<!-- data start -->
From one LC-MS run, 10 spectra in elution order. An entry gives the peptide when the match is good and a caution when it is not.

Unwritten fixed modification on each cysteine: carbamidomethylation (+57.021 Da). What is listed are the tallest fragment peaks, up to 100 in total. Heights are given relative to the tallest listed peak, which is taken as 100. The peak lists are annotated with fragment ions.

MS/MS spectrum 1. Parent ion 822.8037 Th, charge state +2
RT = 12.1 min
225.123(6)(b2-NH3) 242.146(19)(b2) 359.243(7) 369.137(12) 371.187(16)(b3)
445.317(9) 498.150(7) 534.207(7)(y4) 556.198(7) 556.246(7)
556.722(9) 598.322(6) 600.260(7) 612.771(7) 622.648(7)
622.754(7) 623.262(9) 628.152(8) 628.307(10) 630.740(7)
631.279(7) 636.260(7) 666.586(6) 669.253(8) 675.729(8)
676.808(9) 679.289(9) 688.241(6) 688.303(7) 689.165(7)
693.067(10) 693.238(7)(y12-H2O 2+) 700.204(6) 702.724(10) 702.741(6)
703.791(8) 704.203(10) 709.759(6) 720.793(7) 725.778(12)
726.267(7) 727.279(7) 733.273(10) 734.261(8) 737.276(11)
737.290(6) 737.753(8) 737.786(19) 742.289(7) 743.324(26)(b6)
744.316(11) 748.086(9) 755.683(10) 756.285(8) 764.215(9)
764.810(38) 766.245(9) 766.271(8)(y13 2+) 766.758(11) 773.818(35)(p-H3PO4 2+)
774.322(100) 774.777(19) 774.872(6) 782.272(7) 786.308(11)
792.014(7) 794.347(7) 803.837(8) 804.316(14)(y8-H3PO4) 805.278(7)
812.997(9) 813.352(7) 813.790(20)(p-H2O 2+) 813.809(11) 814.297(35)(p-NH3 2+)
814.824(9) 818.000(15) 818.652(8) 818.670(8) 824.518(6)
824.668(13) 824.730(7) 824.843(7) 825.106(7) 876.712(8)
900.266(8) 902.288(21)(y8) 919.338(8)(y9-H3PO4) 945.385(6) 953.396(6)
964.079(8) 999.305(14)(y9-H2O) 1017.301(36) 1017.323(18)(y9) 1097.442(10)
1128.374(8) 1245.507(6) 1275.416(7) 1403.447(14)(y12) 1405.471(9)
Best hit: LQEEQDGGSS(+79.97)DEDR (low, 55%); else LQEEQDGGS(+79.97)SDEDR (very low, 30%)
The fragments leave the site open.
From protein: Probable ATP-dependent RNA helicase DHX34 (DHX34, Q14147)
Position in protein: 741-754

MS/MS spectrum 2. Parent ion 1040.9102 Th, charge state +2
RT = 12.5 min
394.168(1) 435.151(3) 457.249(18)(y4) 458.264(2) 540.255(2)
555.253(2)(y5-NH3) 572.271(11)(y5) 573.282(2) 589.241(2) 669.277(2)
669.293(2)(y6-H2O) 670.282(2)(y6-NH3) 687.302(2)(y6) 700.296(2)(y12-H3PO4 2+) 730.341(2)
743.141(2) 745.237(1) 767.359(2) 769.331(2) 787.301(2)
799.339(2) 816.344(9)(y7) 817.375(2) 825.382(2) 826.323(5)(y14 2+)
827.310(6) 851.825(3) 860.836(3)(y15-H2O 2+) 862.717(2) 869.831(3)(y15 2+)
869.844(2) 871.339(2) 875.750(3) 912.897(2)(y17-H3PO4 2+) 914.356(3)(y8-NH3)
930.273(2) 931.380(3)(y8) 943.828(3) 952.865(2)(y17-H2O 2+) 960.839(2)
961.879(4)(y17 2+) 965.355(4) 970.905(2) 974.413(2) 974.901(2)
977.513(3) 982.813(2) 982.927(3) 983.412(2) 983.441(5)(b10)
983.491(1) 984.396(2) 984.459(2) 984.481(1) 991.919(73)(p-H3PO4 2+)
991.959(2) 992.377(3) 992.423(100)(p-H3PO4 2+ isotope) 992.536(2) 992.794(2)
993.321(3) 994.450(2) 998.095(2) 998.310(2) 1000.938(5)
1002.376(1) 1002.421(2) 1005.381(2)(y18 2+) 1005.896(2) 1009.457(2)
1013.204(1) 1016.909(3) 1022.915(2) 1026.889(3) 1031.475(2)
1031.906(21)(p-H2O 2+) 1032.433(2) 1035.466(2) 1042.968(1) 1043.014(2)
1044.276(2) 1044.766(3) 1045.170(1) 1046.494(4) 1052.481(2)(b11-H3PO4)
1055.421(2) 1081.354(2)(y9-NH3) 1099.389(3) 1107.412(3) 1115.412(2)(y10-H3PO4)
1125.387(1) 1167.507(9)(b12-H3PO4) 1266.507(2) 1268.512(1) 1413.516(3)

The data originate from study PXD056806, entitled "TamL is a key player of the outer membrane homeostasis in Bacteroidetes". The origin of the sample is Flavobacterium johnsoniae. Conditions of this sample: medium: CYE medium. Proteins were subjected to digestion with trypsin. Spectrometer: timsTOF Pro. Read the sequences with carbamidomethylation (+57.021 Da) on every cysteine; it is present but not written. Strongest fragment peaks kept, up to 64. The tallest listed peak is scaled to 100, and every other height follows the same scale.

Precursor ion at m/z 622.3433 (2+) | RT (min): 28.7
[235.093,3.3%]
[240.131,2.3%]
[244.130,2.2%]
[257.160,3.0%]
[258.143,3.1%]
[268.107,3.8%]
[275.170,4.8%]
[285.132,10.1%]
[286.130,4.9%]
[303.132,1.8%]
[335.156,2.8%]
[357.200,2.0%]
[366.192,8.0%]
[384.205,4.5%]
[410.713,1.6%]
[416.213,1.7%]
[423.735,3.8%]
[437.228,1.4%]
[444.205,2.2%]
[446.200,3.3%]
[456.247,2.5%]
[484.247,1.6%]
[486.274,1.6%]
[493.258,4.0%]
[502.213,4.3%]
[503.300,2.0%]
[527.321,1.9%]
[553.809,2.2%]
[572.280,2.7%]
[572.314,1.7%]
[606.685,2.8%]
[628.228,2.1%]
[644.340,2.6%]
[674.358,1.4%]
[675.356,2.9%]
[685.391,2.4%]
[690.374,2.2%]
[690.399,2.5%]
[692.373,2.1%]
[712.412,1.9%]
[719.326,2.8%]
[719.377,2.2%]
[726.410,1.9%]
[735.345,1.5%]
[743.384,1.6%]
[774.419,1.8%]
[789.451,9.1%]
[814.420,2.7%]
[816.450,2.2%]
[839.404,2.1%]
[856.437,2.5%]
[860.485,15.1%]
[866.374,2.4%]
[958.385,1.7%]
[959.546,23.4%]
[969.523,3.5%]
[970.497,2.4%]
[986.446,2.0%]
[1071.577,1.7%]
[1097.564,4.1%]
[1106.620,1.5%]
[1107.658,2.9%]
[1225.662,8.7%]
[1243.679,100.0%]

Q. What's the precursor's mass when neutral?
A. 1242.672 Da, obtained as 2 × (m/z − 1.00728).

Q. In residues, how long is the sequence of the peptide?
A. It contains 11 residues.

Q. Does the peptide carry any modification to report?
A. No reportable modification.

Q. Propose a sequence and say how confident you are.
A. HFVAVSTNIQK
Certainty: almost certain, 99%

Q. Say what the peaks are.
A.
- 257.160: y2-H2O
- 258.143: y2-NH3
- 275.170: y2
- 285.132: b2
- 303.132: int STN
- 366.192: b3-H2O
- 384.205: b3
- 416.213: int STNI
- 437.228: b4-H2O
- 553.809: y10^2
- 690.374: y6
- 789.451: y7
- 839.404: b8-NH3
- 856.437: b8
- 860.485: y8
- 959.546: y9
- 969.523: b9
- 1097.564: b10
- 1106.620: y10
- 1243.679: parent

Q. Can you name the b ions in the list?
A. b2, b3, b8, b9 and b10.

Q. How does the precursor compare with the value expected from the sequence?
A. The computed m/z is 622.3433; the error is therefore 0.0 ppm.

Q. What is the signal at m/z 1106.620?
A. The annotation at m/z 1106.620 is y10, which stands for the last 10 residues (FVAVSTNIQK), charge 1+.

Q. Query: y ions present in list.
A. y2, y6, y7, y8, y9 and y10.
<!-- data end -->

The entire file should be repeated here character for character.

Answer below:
From one LC-MS run, 10 spectra in elution order. An entry gives the peptide when the match is good and a caution when it is not.

Unwritten fixed modification on each cysteine: carbamidomethylation (+57.021 Da). What is listed are the tallest fragment peaks, up to 100 in total. Heights are given relative to the tallest listed peak, which is taken as 100. The peak lists are annotated with fragment ions.

MS/MS spectrum 1. Parent ion 822.8037 Th, charge state +2
RT = 12.1 min
225.123(6)(b2-NH3) 242.146(19)(b2) 359.243(7) 369.137(12) 371.187(16)(b3)
445.317(9) 498.150(7) 534.207(7)(y4) 556.198(7) 556.246(7)
556.722(9) 598.322(6) 600.260(7) 612.771(7) 622.648(7)
622.754(7) 623.262(9) 628.152(8) 628.307(10) 630.740(7)
631.279(7) 636.260(7) 666.586(6) 669.253(8) 675.729(8)
676.808(9) 679.289(9) 688.241(6) 688.303(7) 689.165(7)
693.067(10) 693.238(7)(y12-H2O 2+) 700.204(6) 702.724(10) 702.741(6)
703.791(8) 704.203(10) 709.759(6) 720.793(7) 725.778(12)
726.267(7) 727.279(7) 733.273(10) 734.261(8) 737.276(11)
737.290(6) 737.753(8) 737.786(19) 742.289(7) 743.324(26)(b6)
744.316(11) 748.086(9) 755.683(10) 756.285(8) 764.215(9)
764.810(38) 766.245(9) 766.271(8)(y13 2+) 766.758(11) 773.818(35)(p-H3PO4 2+)
774.322(100) 774.777(19) 774.872(6) 782.272(7) 786.308(11)
792.014(7) 794.347(7) 803.837(8) 804.316(14)(y8-H3PO4) 805.278(7)
812.997(9) 813.352(7) 813.790(20)(p-H2O 2+) 813.809(11) 814.297(35)(p-NH3 2+)
814.824(9) 818.000(15) 818.652(8) 818.670(8) 824.518(6)
824.668(13) 824.730(7) 824.843(7) 825.106(7) 876.712(8)
900.266(8) 902.288(21)(y8) 919.338(8)(y9-H3PO4) 945.385(6) 953.396(6)
964.079(8) 999.305(14)(y9-H2O) 1017.301(36) 1017.323(18)(y9) 1097.442(10)
1128.374(8) 1245.507(6) 1275.416(7) 1403.447(14)(y12) 1405.471(9)
Best hit: LQEEQDGGSS(+79.97)DEDR (low, 55%); else LQEEQDGGS(+79.97)SDEDR (very low, 30%)
The fragments leave the site open.
From protein: Probable ATP-dependent RNA helicase DHX34 (DHX34, Q14147)
Position in protein: 741-754

MS/MS spectrum 2. Parent ion 1040.9102 Th, charge state +2
RT = 12.5 min
394.168(1) 435.151(3) 457.249(18)(y4) 458.264(2) 540.255(2)
555.253(2)(y5-NH3) 572.271(11)(y5) 573.282(2) 589.241(2) 669.277(2)
669.293(2)(y6-H2O) 670.282(2)(y6-NH3) 687.302(2)(y6) 700.296(2)(y12-H3PO4 2+) 730.341(2)
743.141(2) 745.237(1) 767.359(2) 769.331(2) 787.301(2)
799.339(2) 816.344(9)(y7) 817.375(2) 825.382(2) 826.323(5)(y14 2+)
827.310(6) 851.825(3) 860.836(3)(y15-H2O 2+) 862.717(2) 869.831(3)(y15 2+)
869.844(2) 871.339(2) 875.750(3) 912.897(2)(y17-H3PO4 2+) 914.356(3)(y8-NH3)
930.273(2) 931.380(3)(y8) 943.828(3) 952.865(2)(y17-H2O 2+) 960.839(2)
961.879(4)(y17 2+) 965.355(4) 970.905(2) 974.413(2) 974.901(2)
977.513(3) 982.813(2) 982.927(3) 983.412(2) 983.441(5)(b10)
983.491(1) 984.396(2) 984.459(2) 984.481(1) 991.919(73)(p-H3PO4 2+)
991.959(2) 992.377(3) 992.423(100)(p-H3PO4 2+ isotope) 992.536(2) 992.794(2)
993.321(3) 994.450(2) 998.095(2) 998.310(2) 1000.938(5)
1002.376(1) 1002.421(2) 1005.381(2)(y18 2+) 1005.896(2) 1009.457(2)
1013.204(1) 1016.909(3) 1022.915(2) 1026.889(3) 1031.475(2)
1031.906(21)(p-H2O 2+) 1032.433(2) 1035.466(2) 1042.968(1) 1043.014(2)
1044.276(2) 1044.766(3) 1045.170(1) 1046.494(4) 1052.481(2)(b11-H3PO4)
1055.421(2) 1081.354(2)(y9-NH3) 1099.389(3) 1107.412(3) 1115.412(2)(y10-H3PO4)
1125.387(1) 1167.507(9)(b12-H3PO4) 1266.507(2) 1268.512(1) 1413.516(3)

The data originate from study PXD056806, entitled "TamL is a key player of the outer membrane homeostasis in Bacteroidetes". The origin of the sample is Flavobacterium johnsoniae. Conditions of this sample: medium: CYE medium. Proteins were subjected to digestion with trypsin. Spectrometer: timsTOF Pro. Read the sequences with carbamidomethylation (+57.021 Da) on every cysteine; it is present but not written. Strongest fragment peaks kept, up to 64. The tallest listed peak is scaled to 100, and every other height follows the same scale.

Precursor ion at m/z 622.3433 (2+) | RT (min): 28.7
[235.093,3.3%]
[240.131,2.3%]
[244.130,2.2%]
[257.160,3.0%]
[258.143,3.1%]
[268.107,3.8%]
[275.170,4.8%]
[285.132,10.1%]
[286.130,4.9%]
[303.132,1.8%]
[335.156,2.8%]
[357.200,2.0%]
[366.192,8.0%]
[384.205,4.5%]
[410.713,1.6%]
[416.213,1.7%]
[423.735,3.8%]
[437.228,1.4%]
[444.205,2.2%]
[446.200,3.3%]
[456.247,2.5%]
[484.247,1.6%]
[486.274,1.6%]
[493.258,4.0%]
[502.213,4.3%]
[503.300,2.0%]
[527.321,1.9%]
[553.809,2.2%]
[572.280,2.7%]
[572.314,1.7%]
[606.685,2.8%]
[628.228,2.1%]
[644.340,2.6%]
[674.358,1.4%]
[675.356,2.9%]
[685.391,2.4%]
[690.374,2.2%]
[690.399,2.5%]
[692.373,2.1%]
[712.412,1.9%]
[719.326,2.8%]
[719.377,2.2%]
[726.410,1.9%]
[735.345,1.5%]
[743.384,1.6%]
[774.419,1.8%]
[789.451,9.1%]
[814.420,2.7%]
[816.450,2.2%]
[839.404,2.1%]
[856.437,2.5%]
[860.485,15.1%]
[866.374,2.4%]
[958.385,1.7%]
[959.546,23.4%]
[969.523,3.5%]
[970.497,2.4%]
[986.446,2.0%]
[1071.577,1.7%]
[1097.564,4.1%]
[1106.620,1.5%]
[1107.658,2.9%]
[1225.662,8.7%]
[1243.679,100.0%]

Q. What's the precursor's mass when neutral?
A. 1242.672 Da, obtained as 2 × (m/z − 1.00728).

Q. In residues, how long is the sequence of the peptide?
A. It contains 11 residues.

Q. Does the peptide carry any modification to report?
A. No reportable modification.

Q. Propose a sequence and say how confident you are.
A. HFVAVSTNIQK
Certainty: almost certain, 99%

Q. Say what the peaks are.
A.
- 257.160: y2-H2O
- 258.143: y2-NH3
- 275.170: y2
- 285.132: b2
- 303.132: int STN
- 366.192: b3-H2O
- 384.205: b3
- 416.213: int STNI
- 437.228: b4-H2O
- 553.809: y10^2
- 690.374: y6
- 789.451: y7
- 839.404: b8-NH3
- 856.437: b8
- 860.485: y8
- 959.546: y9
- 969.523: b9
- 1097.564: b10
- 1106.620: y10
- 1243.679: parent

Q. Can you name the b ions in the list?
A. b2, b3, b8, b9 and b10.

Q. How does the precursor compare with the value expected from the sequence?
A. The computed m/z is 622.3433; the error is therefore 0.0 ppm.

Q. What is the signal at m/z 1106.620?
A. The annotation at m/z 1106.620 is y10, which stands for the last 10 residues (FVAVSTNIQK), charge 1+.

Q. Query: y ions present in list.
A. y2, y6, y7, y8, y9 and y10.